Here's how this film fits into the Marvel Universe of upcoming and past superhero films. At the end of 2008's "The Incredible Hulk," which was released just weeks after "Iron Man," we see Tony Stark in a teaser scene where he confronts General Ross on his "problem" with the Hulk. He then mentions that "we" are getting a special team together. "We" implies that after meeting with Nick Fury at the end of "Iron Man" that Tony Stark is part of the Avenger Initiative Fury mentioned. In "Iron Man 2," he's being evaluated on whether or not he could be a part of this initiative. Also, at a point when Stark meets with Fury, you can see in the background that the college campus scene from "The Incredible Hulk" is being reported on the news (I didn't notice that myself, I read it online). So perhaps the events of "The Incredible Hulk" were actually happening after the events of "Iron Man 2." Also, several references were made to Captain America, who has his own film planned for next summer. Also, the teaser trailer at the end. I'll tell you right now it's not worth waiting past all of the credits for, but in case you want to be surprised, skip the next paragraph.

The scene at the end of "Iron Man 2" shows Agent Coulson arriving in New Mexico, which he mentions several times throughout the film. There, we see a giant crater in the ground, and at the very last second we see what is supposed to be Thor's hammer in the crater. That's it. There is no surprise here. "Thor" is being released next summer and he will eventually be in "The Avengers," set for summer 2012 with Iron Man, War Machine, Captain America, Black Widow, Nick Fury and most likely The Hulk. There is no shock here. All we see is a hole in the ground and a glimpse of a hammer. Filming for "Thor" has already begun, so couldn't they have thrown a glimpse of him in there? I think that would have been very doable. It's not the worst teaser, just not worth waiting around for. I already knew all of that.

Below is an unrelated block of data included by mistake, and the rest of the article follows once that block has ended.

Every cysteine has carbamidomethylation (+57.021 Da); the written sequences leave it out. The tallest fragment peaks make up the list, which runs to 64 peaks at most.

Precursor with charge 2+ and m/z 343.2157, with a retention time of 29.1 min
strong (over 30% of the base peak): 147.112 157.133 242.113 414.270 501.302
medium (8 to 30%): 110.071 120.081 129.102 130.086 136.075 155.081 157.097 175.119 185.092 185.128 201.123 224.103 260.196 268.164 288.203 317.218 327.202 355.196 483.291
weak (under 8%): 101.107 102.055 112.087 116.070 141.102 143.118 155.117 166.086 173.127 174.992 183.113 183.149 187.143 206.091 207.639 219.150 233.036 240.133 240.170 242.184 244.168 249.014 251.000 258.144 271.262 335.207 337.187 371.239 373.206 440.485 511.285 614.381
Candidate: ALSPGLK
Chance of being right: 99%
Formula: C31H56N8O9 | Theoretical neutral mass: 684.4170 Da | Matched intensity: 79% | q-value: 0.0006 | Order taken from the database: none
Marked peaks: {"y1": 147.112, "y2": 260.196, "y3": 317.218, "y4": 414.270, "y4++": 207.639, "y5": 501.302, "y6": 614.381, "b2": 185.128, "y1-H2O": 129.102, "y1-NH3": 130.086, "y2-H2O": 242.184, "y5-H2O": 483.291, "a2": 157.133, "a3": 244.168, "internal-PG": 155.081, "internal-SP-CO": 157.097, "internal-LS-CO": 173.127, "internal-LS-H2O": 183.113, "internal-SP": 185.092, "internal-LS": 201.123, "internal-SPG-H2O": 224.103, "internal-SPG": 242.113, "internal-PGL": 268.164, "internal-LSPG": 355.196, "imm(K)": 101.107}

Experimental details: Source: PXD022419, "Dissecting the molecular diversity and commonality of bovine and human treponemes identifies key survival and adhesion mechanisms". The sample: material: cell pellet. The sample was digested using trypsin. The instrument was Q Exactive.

So "Iron Man 2" doesn't really live up to its predecessor, and hopefully it isn't a strong indication of upcoming Marvel movies. It's still a fun and enjoyable film, but you'll probably enjoy it more if you're a superhero fan and especially if you're trying to follow this massive Marvel plan to bring all these movies together. If you're not particularly in to this stuff, then you can probably skip it, or wait until it's out on video.

"I'd love to leave my door unlocked at night, but this ain't Canada."


May 16, 2010

Review: Crazy Heart

Aged country legend Bad Blake has a rocky career, an unhealthy lifestyle and a seemingly lonely life. The question the film asks is, "Is it ever too late to change?" Jeff Bridges stars in an Oscar winning role as Blake: a fictitious character that could represent any number of former country music stars. We meet Blake on one of his tour stops, which just so happens to be a bowling alley. He reveals his lifestyle pretty quickly with excessive smoking and drinking (mostly whiskey), one-night stands with star-struck fans and late nights on the stage. When he meets a local reporter in Santa Fe named Jane, played by Oscar nominee Maggie Gyllenhaal ("Stranger Than Fiction," "The Dark Knight"), he begins to think a bit differently. Blake sees a way to better himself in Jane and her four-year-old son Buddy. Young country star Tommy Sweet (Colin Farrell, "Phone Booth," "In Bruges") is also a thorn in Blake's side, though one with good intentions. Once somewhat of a student to Blake, Sweet has learned everything he knows from the former star and has gotten famous from Blake's previous support and songs Blake has written for him to perform. As he becomes closer with Jane, Bad Blake finds reason to change his ways, and a few career opportunities open up to him as he begins to write new songs, which is something he hasn't done in years.

The problem here is not so much the story. It's a familiar story with heart, and the cast is easy to fall in love with. What lacks is the dramatic event the film builds up to, but doesn't exactly deliver. There are several dramatic moments that create tension and help push the story. It just feels like something bigger is coming, and the ending itself, although it wraps up nicely, feels anti-climactic. The best part of the ending is hearing the song that Blake has been working on in pieces throughout the film.